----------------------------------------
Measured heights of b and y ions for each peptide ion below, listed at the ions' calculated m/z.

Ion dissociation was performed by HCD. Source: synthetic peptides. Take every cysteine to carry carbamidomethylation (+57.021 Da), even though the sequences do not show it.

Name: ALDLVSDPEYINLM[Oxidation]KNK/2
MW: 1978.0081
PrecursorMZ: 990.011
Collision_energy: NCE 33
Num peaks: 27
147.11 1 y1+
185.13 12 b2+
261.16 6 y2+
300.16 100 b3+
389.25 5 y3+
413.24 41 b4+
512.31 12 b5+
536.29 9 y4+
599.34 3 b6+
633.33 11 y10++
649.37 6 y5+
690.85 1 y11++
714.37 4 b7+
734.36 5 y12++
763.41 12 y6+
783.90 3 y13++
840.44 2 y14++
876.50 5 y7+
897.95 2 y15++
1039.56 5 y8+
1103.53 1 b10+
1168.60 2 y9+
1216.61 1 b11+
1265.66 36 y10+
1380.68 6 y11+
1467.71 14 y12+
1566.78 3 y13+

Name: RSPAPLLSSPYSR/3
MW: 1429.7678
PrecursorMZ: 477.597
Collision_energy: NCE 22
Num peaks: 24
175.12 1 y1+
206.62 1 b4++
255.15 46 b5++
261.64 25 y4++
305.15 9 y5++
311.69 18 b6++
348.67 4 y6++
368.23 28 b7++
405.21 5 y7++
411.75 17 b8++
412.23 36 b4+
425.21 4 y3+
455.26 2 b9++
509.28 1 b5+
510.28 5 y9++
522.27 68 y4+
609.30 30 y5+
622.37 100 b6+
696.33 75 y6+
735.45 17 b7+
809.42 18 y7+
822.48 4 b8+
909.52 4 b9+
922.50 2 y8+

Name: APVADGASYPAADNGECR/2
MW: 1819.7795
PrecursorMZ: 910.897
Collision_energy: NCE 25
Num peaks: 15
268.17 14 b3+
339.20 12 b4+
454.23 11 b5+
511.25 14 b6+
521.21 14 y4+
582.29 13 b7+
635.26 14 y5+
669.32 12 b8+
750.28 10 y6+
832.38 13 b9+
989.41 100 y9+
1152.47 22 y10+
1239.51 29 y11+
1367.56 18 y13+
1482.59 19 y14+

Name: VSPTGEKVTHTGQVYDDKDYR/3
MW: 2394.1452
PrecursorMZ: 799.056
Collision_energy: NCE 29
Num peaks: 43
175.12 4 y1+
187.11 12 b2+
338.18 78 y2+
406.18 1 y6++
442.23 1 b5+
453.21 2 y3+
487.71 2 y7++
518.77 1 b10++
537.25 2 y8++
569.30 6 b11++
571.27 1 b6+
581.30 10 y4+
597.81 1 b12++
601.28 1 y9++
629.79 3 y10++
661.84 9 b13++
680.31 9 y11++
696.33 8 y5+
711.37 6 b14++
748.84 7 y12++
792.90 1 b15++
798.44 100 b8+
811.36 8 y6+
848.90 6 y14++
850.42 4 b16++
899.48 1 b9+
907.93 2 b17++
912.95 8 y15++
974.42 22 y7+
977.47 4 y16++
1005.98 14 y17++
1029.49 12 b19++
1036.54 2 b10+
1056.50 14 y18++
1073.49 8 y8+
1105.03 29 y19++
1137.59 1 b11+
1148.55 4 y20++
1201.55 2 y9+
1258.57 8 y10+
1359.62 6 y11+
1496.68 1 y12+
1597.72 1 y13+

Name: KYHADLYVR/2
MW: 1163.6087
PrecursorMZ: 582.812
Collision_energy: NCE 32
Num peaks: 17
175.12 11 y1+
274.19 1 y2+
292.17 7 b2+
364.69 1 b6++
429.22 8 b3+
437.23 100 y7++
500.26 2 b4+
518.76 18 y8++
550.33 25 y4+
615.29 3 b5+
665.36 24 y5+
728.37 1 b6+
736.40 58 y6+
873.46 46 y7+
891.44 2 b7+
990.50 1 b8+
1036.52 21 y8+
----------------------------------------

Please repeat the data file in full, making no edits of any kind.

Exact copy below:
Measured heights of b and y ions for each peptide ion below, listed at the ions' calculated m/z.

Ion dissociation was performed by HCD. Source: synthetic peptides. Take every cysteine to carry carbamidomethylation (+57.021 Da), even though the sequences do not show it.

Name: ALDLVSDPEYINLM[Oxidation]KNK/2
MW: 1978.0081
PrecursorMZ: 990.011
Collision_energy: NCE 33
Num peaks: 27
147.11 1 y1+
185.13 12 b2+
261.16 6 y2+
300.16 100 b3+
389.25 5 y3+
413.24 41 b4+
512.31 12 b5+
536.29 9 y4+
599.34 3 b6+
633.33 11 y10++
649.37 6 y5+
690.85 1 y11++
714.37 4 b7+
734.36 5 y12++
763.41 12 y6+
783.90 3 y13++
840.44 2 y14++
876.50 5 y7+
897.95 2 y15++
1039.56 5 y8+
1103.53 1 b10+
1168.60 2 y9+
1216.61 1 b11+
1265.66 36 y10+
1380.68 6 y11+
1467.71 14 y12+
1566.78 3 y13+

Name: RSPAPLLSSPYSR/3
MW: 1429.7678
PrecursorMZ: 477.597
Collision_energy: NCE 22
Num peaks: 24
175.12 1 y1+
206.62 1 b4++
255.15 46 b5++
261.64 25 y4++
305.15 9 y5++
311.69 18 b6++
348.67 4 y6++
368.23 28 b7++
405.21 5 y7++
411.75 17 b8++
412.23 36 b4+
425.21 4 y3+
455.26 2 b9++
509.28 1 b5+
510.28 5 y9++
522.27 68 y4+
609.30 30 y5+
622.37 100 b6+
696.33 75 y6+
735.45 17 b7+
809.42 18 y7+
822.48 4 b8+
909.52 4 b9+
922.50 2 y8+

Name: APVADGASYPAADNGECR/2
MW: 1819.7795
PrecursorMZ: 910.897
Collision_energy: NCE 25
Num peaks: 15
268.17 14 b3+
339.20 12 b4+
454.23 11 b5+
511.25 14 b6+
521.21 14 y4+
582.29 13 b7+
635.26 14 y5+
669.32 12 b8+
750.28 10 y6+
832.38 13 b9+
989.41 100 y9+
1152.47 22 y10+
1239.51 29 y11+
1367.56 18 y13+
1482.59 19 y14+

Name: VSPTGEKVTHTGQVYDDKDYR/3
MW: 2394.1452
PrecursorMZ: 799.056
Collision_energy: NCE 29
Num peaks: 43
175.12 4 y1+
187.11 12 b2+
338.18 78 y2+
406.18 1 y6++
442.23 1 b5+
453.21 2 y3+
487.71 2 y7++
518.77 1 b10++
537.25 2 y8++
569.30 6 b11++
571.27 1 b6+
581.30 10 y4+
597.81 1 b12++
601.28 1 y9++
629.79 3 y10++
661.84 9 b13++
680.31 9 y11++
696.33 8 y5+
711.37 6 b14++
748.84 7 y12++
792.90 1 b15++
798.44 100 b8+
811.36 8 y6+
848.90 6 y14++
850.42 4 b16++
899.48 1 b9+
907.93 2 b17++
912.95 8 y15++
974.42 22 y7+
977.47 4 y16++
1005.98 14 y17++
1029.49 12 b19++
1036.54 2 b10+
1056.50 14 y18++
1073.49 8 y8+
1105.03 29 y19++
1137.59 1 b11+
1148.55 4 y20++
1201.55 2 y9+
1258.57 8 y10+
1359.62 6 y11+
1496.68 1 y12+
1597.72 1 y13+

Name: KYHADLYVR/2
MW: 1163.6087
PrecursorMZ: 582.812
Collision_energy: NCE 32
Num peaks: 17
175.12 11 y1+
274.19 1 y2+
292.17 7 b2+
364.69 1 b6++
429.22 8 b3+
437.23 100 y7++
500.26 2 b4+
518.76 18 y8++
550.33 25 y4+
615.29 3 b5+
665.36 24 y5+
728.37 1 b6+
736.40 58 y6+
873.46 46 y7+
891.44 2 b7+
990.50 1 b8+
1036.52 21 y8+